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450-mile walkway of the Western Front

 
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BerichtGeplaatst: 19 Feb 2018 8:06    Onderwerp: 450-mile walkway of the Western Front Reageer met quote

The 450-mile walkway of the Western Front: From Switzerland to Belgium it passes the sites of some of the bloodiest clashes in history but experts hope the route serves a 'beautiful memorial' to WWI
It would pass through Arras, Verdun and Ypres from Swizterland to Belgium
Organisers want it to be a sacred pathway to honour the 17m people who died
It was inspired by a letter written by an officer who died at the Battle of Loos.

Stretching 450 miles from Switzerland to the Belgian coast, it passes the sites of some of the bloodiest clashes in history.

But experts hope a walkway along the route of the Western Front could serve as a 'beautiful' memorial to the First World War.

The route would be split into ten-mile stages, taking in the main centres of fighting, including Arras, Verdun and Ypres.

Organisers of the cross-channel initiative want it to serve as a 'via sacra' Ė sacred way Ė in honour of the 17million war dead.

The inspiration for the campaign was a letter written by Alexander Gillespie, an officer who died at the Battle of Loos in 1915.

'It was sent to his former headmaster back in England and suggested that after the war the French and English governments should come together and create a via sacra,' said Rory Forsyth, who is head of the Western Front Way charity.

In the letter Gillespie, a second lieutenant in the Argyll and Sutherland Highlanders, wrote: 'When peace comes, our government might combine with the French government to make one long avenue between the lines from the Vosges to the sea.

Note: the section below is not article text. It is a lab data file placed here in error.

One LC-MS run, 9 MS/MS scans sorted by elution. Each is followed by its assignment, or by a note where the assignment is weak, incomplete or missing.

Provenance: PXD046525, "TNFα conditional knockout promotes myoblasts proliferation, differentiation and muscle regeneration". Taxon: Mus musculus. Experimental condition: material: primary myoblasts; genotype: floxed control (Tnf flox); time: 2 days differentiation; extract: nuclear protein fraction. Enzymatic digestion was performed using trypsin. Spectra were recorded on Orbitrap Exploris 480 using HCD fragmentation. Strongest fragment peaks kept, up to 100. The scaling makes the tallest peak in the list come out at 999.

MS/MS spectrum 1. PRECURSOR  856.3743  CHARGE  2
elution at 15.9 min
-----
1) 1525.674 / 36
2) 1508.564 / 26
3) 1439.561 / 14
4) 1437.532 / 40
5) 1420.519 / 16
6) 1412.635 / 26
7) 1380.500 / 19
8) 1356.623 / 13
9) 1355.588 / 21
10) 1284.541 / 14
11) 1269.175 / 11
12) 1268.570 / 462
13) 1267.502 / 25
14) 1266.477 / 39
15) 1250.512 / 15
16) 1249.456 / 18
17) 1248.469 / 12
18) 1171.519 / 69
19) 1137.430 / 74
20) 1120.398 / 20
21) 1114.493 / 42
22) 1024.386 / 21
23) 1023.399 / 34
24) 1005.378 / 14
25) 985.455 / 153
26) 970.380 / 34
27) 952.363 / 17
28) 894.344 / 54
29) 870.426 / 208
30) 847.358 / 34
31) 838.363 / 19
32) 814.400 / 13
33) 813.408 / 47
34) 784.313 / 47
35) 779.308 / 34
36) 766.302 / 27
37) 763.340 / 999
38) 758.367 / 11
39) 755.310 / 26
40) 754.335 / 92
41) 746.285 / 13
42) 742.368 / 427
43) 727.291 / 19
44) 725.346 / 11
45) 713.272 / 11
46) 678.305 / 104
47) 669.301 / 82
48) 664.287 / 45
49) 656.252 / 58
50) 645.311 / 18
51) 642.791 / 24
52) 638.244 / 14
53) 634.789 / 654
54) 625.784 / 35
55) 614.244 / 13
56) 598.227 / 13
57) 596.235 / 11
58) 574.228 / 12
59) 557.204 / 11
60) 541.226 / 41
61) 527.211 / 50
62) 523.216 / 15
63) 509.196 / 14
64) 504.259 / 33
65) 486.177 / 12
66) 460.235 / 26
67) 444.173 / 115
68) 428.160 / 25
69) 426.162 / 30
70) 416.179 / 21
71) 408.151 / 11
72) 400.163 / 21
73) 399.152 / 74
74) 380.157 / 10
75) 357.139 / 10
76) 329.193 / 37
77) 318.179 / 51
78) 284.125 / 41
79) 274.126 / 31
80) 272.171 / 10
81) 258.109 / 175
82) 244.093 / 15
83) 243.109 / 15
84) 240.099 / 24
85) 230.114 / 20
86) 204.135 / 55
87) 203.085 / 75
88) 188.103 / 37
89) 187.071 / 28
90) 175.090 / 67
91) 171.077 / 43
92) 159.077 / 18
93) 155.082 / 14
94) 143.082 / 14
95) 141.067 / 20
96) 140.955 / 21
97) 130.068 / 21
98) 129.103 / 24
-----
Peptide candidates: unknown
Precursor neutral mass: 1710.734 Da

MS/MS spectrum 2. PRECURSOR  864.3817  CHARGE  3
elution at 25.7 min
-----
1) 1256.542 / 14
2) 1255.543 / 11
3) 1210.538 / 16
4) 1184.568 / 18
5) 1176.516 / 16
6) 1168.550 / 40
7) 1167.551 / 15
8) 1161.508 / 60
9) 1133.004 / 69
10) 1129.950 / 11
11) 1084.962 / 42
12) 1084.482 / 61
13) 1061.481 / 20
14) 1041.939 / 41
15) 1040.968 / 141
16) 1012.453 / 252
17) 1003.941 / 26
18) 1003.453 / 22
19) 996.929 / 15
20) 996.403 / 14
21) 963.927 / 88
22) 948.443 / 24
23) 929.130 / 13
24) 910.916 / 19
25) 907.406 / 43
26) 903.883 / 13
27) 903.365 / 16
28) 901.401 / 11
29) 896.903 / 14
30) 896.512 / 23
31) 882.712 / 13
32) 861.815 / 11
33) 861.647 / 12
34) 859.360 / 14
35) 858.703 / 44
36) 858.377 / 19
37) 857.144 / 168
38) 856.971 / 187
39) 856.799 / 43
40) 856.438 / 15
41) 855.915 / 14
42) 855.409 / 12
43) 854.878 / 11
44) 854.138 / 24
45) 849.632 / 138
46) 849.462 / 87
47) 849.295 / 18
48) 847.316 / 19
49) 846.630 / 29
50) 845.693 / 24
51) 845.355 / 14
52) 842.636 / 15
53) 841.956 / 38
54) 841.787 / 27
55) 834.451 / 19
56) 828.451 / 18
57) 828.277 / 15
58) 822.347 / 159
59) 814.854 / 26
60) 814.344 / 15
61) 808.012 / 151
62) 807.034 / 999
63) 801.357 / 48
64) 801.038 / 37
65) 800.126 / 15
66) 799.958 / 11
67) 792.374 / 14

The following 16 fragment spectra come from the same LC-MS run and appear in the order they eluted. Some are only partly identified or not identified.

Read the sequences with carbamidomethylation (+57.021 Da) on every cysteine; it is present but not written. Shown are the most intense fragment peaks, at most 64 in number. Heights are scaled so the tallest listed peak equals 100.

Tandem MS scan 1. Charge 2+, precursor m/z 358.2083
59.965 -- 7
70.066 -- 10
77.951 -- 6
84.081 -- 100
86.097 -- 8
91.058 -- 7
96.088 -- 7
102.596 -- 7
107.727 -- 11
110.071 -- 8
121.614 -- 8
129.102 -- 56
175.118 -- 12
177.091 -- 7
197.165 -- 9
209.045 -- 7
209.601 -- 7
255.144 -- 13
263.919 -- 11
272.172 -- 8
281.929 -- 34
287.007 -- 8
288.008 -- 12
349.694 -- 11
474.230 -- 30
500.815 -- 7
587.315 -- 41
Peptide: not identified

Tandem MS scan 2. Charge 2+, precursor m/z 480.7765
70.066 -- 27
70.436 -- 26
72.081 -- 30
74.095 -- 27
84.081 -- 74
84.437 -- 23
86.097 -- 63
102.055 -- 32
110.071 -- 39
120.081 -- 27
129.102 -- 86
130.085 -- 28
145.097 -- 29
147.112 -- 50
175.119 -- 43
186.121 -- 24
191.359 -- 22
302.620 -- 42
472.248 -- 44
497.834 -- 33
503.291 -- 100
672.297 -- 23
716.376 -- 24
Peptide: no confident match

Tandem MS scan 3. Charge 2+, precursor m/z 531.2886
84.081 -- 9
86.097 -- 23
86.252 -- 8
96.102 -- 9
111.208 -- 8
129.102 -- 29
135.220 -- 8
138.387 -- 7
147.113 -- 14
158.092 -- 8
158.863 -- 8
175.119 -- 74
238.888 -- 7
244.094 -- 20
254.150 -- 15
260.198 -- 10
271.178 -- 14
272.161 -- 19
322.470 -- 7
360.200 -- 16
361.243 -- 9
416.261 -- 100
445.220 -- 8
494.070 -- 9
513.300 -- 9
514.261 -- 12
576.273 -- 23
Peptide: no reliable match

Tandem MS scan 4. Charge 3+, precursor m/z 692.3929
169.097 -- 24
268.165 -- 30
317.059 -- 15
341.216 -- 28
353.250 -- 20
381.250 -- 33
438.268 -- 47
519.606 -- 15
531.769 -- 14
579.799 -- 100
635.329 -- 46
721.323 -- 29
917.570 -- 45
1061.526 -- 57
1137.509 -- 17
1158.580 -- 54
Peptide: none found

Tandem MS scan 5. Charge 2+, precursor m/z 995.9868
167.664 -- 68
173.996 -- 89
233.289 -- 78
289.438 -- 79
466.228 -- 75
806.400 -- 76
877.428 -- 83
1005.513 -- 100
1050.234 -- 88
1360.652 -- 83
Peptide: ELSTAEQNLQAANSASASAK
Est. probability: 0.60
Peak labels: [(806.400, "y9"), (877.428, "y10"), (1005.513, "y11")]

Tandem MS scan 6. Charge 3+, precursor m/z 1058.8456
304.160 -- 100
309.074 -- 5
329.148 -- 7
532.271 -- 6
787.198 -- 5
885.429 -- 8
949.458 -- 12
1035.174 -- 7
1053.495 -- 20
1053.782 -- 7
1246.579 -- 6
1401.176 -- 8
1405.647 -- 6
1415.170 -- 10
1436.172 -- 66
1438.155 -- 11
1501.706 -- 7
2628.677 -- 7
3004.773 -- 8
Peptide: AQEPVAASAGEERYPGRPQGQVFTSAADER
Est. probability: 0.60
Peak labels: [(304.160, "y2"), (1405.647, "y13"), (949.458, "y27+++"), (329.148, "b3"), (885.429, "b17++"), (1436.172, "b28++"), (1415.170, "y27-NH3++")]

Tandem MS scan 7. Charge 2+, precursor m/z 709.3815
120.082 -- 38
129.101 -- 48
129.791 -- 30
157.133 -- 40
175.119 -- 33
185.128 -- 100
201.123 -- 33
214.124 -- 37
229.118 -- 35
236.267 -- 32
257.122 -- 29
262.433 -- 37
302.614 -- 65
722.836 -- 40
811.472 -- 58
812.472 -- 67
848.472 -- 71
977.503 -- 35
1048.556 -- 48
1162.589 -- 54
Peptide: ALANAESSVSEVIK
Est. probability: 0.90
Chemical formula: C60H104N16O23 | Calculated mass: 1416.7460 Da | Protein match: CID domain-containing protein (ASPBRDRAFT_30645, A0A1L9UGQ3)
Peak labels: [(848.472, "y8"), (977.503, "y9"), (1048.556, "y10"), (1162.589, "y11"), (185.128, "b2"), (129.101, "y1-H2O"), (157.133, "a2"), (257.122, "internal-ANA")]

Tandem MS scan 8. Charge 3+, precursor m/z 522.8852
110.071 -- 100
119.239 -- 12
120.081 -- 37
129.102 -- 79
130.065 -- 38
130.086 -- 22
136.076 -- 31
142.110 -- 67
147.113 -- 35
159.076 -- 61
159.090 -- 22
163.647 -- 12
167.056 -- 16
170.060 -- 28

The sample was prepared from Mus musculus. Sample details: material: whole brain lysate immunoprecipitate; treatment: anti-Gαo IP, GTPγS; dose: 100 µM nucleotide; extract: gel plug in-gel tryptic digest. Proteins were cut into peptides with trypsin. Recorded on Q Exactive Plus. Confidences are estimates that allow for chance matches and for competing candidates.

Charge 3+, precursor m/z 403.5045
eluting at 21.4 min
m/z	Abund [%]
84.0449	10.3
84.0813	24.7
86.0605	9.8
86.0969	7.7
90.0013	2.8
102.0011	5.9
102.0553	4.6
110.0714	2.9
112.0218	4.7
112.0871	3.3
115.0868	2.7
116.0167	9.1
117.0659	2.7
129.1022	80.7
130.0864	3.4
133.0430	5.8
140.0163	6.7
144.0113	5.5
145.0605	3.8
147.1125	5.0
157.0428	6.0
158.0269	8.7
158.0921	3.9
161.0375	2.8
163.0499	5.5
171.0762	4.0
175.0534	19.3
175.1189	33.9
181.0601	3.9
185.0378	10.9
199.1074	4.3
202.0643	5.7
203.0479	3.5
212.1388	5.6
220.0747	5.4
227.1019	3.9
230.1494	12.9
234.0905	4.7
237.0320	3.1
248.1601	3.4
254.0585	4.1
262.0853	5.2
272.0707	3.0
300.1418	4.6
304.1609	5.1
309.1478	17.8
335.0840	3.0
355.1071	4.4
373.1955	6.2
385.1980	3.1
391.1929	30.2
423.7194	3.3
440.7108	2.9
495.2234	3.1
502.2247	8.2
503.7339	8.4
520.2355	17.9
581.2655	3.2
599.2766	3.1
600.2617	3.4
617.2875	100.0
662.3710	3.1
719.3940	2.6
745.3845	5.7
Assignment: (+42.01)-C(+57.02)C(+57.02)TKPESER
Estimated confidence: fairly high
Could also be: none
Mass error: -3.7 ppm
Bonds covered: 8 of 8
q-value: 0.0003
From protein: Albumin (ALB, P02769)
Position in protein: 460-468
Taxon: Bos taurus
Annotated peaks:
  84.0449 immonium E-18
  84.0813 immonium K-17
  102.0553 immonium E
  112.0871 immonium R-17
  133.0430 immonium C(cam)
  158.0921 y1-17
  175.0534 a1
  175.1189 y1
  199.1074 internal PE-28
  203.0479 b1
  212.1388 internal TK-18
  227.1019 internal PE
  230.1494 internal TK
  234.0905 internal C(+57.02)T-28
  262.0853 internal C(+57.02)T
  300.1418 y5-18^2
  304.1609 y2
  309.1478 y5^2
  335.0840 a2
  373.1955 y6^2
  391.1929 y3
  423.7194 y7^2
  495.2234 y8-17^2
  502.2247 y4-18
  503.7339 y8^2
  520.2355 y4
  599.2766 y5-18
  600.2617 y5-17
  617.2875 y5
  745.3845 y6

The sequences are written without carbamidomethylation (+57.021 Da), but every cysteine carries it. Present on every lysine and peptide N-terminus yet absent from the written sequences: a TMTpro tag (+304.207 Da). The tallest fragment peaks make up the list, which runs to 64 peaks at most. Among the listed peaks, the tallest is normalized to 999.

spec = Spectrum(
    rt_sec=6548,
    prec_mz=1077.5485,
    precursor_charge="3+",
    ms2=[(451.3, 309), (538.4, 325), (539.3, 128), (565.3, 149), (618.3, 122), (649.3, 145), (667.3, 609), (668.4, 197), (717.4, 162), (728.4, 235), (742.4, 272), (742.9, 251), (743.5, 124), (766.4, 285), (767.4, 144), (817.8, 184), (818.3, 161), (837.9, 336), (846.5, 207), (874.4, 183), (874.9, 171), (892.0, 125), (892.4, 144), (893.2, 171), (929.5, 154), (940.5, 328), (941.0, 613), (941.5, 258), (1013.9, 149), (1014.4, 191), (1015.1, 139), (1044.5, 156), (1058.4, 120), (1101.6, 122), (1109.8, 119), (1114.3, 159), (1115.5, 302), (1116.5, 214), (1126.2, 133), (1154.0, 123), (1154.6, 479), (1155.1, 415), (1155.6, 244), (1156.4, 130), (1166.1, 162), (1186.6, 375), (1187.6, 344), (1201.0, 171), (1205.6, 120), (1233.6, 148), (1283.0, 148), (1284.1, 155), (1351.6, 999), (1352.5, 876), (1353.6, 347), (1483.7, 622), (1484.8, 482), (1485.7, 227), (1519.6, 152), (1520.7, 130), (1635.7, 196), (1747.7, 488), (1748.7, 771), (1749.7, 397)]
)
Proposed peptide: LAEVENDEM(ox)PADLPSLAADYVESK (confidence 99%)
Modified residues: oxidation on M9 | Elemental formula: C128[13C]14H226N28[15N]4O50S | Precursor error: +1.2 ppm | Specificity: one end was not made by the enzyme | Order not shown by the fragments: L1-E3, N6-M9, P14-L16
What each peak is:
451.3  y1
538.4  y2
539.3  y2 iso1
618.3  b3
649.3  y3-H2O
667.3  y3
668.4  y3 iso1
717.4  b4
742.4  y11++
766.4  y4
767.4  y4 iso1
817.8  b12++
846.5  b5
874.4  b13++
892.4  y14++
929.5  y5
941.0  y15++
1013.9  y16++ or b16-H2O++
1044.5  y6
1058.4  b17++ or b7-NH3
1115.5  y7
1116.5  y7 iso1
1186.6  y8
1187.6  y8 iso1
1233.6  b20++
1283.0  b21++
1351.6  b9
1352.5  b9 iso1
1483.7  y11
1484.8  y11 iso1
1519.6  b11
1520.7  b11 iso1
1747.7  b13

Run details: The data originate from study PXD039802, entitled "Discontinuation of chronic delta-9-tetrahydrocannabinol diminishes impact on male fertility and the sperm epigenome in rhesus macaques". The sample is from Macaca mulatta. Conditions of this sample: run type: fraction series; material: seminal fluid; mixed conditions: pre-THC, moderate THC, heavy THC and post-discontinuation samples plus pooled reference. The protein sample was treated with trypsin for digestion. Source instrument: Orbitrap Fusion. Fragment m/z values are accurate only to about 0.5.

'I would make a fine broad road in the 'No Man's Land' between the lines, with paths for pilgrims on foot, and plant trees for shade and fruit trees, so that the soil should not altogether be waste.'

Mr Forsyth said the charity had been careful not to make it a British-only project because the route is wholly in France and Belgium.

'We've made real efforts to coordinate with their governments and we met the Belgian ambassador before Christmas,' he added.

Mr Forsyth said he also hoped to bypass any complications thrown up by Britain's departure from the European Union.

'This path would allow kids to take everything in and commemorate the First World War in their own time surrounded by beautiful and thoughtful scenery,' he said.

Gillespie's letter was found by Anthony Seldon, vice-chancellor of the University of Buckingham. Writing in the Sunday Times, Sir Anthony said: 'Imagine walking up over a hill in the late summer to see how close the battle lines were.'

The memorial route would run from Pfetterhouse on the Franco-Swiss border to Nieuwpoort on the Belgian coast.

http://www.dailymail.co.uk/news/article-5406851/450-mile-walkway-Western-remember-war.html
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